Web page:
Skip to Content

Projects in 2002–2003

Fair, Isaac, and Company, Inc.: Identification of Suspicious Investors

David Panton
Henry Krieger

The Patriot Act requires banks to scrutinize certain transactions involving an "immediate family member or close associate of a senior foreign political figure". Fair Isaac's would like to be able automatically to discern lists of individuals associated with such figures in order to enable banks to detect money-laundering activity more effectively.: This project will focus on the narrower problem of detecting relationships between individuals based on their co-occurrence and context in selected databases. This is an instance of a much more general problem that is often referred to as "relationship discovery", "link analysis", or "multi-relational data mining".: The project will involve formulating the problem, proposing a solution approach, then implementing a solution prototype in software and testing its performance on data supplied by Fair Isaac. One approach could be to use Bayesian techniques to compute the strengths of relationships between entities based on co-occurrence in a data corpus. But the project team will be free to decide on the approach. The project team may benefit from work carried out during a previous HMC/FI Math Clinic, "Intelligent Techniques for Scanning and Extracting Information from Text". The final report provides a good overview of text processing techniques. That team's software may be useful for the current project.


  • Brie Finger
  • Shea Lawrence
  • Jonathan Nadel
  • Michael Vrable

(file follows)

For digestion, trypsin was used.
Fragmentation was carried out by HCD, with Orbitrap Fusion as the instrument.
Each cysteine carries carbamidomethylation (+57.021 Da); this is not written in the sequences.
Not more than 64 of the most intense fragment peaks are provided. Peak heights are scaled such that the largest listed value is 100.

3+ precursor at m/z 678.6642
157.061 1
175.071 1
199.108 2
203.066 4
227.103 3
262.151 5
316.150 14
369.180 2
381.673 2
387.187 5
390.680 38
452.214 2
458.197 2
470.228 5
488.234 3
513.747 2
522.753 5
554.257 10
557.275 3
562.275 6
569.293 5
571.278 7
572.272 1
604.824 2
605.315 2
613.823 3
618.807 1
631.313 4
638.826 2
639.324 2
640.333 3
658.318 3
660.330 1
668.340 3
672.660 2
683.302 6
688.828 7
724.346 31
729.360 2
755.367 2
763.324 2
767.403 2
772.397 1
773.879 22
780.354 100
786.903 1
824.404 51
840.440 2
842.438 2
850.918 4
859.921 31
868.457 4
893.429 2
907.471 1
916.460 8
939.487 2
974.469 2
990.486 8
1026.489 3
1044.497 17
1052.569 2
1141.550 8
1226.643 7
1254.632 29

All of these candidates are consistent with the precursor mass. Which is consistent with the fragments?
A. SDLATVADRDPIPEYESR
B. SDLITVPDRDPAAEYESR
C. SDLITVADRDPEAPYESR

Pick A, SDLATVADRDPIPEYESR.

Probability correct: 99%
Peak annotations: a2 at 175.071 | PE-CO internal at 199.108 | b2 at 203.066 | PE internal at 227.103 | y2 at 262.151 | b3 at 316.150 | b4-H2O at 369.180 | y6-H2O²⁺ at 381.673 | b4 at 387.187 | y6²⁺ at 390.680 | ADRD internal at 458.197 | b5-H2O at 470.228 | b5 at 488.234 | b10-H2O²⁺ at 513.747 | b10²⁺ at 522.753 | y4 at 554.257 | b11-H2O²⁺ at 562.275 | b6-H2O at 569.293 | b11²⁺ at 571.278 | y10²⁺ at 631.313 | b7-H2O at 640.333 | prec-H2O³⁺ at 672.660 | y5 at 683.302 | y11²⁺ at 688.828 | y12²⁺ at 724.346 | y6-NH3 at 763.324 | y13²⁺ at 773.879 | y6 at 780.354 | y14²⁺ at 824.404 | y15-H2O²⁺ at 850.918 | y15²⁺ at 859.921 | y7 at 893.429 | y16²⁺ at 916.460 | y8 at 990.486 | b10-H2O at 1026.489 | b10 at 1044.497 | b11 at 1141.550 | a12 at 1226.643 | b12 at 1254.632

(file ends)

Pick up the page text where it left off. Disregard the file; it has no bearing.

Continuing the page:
Overture Services, Inc.: Improved Relevance Ordering For Web Search

Lesley Ward

This project will build on previous Math Clinic projects on Web search, with the goal of improving techniques for topic-dependent relevance ordering. Of the different approaches to ranking Web search results, some are static and global, using the Web as a whole to vote on the relative importance of pages, while others are more dynamic and local, ranking pages only within a search result set or a topic cluster. In a purely static and global approach, if page A appears before page B when a user enters a search query Q, then A will appear before B for all other queries Q'. An example of a local technique is Kleinberg's HITS technique for link analysis; Brin and Page's PageRank is global. In a Summer 2002 Math Clinic, a specific approach was proposed for focusing link analysis, effectively making it more local. This 2002-2003 Math Clinic project will begin by evaluating that approach against some competing baseline approaches, then look at ways to blend local and global relevance scores, and compare local analysis within a topic cluster to local analysis within a search result set.


  • Erin Bodine
  • David Gleich
  • Cathy Kurata
  • Jordon Kwan